Illustration by Katherine Streeter
Many groundbreaking social justice activists of our time are members of the Barnard community—and they have accrued tremendous wisdom from years of putting themselves on the line for the sake of causes greater than themselves. At a campus event this fall, members of the Class of 1971 who had participated in the Columbia student protests of 1968 exchanged insights with student activists in an electrifying intergenerational panel discussion, followed by small group dialogues.
“Apathy is unacceptable,” said Rowan Hepps Kenney ’18, who, along with panelists DaMonique Ballou ’17 and Nadia Mbonde ’17, is currently engaged in organizing for Black Lives Matter, student-worker solidarity, and transgender justice. Moderator Katherine Acey, a senior activist fellow at the Barnard Center for Research on Women (BCRW), emphasized that anyone can be involved in social justice activism in some way. “Activism doesn’t only mean being in the streets,” she said. “You can be an activist no matter where you are.” The event, attended by 150 students, alumnae, and community members, was sponsored by BCRW.
The students expressed deep admiration and appreciation for the alumnae who paved the way. “There’s so much to learn from those who came before us,” observed Mbonde. “We need to stand on the shoulders of these giants and build on what they’ve done.”
Participants included three members of the Class of 1971—Katherine Brewster, Janet Price, and Karla Spurlock-Evans—all of whom had been involved in the occupation of several Columbia buildings to raise awareness of their objections to the University’s involvement in the Vietnam War, the proposed construction of a gymnasium for Columbia on city-owned land in Morningside Park, and against systemic racism at large. Many students were arrested by the New York Police Department, which used tear gas as it quashed the demonstration.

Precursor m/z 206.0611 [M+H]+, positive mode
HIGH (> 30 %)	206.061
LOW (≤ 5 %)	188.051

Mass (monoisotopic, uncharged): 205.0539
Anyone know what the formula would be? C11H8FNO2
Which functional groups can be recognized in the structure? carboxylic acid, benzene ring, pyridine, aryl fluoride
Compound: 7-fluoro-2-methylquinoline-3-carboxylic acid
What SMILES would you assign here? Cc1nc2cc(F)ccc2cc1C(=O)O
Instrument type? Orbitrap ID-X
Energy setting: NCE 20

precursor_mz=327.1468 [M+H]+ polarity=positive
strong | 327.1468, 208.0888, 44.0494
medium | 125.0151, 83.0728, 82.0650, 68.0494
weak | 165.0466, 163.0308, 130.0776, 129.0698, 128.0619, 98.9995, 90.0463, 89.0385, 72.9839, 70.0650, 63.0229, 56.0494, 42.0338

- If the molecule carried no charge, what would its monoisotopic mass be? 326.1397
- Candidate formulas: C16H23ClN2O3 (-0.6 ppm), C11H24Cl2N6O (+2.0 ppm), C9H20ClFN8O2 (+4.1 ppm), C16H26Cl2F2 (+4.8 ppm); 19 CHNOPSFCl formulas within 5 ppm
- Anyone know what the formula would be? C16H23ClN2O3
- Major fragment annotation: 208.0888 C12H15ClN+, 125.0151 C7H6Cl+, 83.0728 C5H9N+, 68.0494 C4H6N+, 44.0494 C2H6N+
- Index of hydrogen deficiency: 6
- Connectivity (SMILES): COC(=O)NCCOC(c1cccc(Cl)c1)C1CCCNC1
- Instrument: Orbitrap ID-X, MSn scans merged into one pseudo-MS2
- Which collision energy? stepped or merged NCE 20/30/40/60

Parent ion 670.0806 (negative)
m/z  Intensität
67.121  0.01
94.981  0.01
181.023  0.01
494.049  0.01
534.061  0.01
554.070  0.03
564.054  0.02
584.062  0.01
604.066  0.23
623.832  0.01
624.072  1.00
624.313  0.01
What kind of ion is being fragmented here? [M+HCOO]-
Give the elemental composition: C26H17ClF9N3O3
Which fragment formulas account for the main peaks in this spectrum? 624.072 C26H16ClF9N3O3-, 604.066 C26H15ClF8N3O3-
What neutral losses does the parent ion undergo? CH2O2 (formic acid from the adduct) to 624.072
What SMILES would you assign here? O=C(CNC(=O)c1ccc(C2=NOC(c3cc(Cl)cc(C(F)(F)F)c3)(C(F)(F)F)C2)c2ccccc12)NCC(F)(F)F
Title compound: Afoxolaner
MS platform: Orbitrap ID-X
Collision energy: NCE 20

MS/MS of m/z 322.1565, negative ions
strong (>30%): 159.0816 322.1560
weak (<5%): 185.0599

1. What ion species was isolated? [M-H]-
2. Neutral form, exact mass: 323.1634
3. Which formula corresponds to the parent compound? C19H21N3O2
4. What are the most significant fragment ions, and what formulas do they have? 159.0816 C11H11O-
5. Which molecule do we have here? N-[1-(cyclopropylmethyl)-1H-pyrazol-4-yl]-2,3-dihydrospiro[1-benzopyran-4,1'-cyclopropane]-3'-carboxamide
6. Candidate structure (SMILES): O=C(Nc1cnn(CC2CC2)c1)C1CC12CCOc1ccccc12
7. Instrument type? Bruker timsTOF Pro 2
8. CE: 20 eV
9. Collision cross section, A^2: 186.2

Short excerpts were shown of the two films created by members of the Class of 1971 documenting how their lives were shaped by attending Barnard during this tumultuous time. Many members of this class were affected not only by the 1968 protests but also by the other social change movements of the late 1960s and beyond that forever altered our world.
The conversation continued at individual tables, where everyone had the chance to share their views on what it means to create social change. Frances Connell ’71—who was arrested when she occupied Fayerweather Hall—said, “I thought if I occupied that building, the Vietnam War would end.” After graduation, she went on to become an oral historian, a consultant for the Office of Refugee Resettlement, and an associate professor at University of Maryland University College. Kelsie Mason ’15, a writer and filmmaker, said, “I used to think I could never go through the women’s movement and the civil rights movement, but here I am—I’m living it.”
Participants of all generations left the James Room feeling hopeful, motivated, and galvanized. •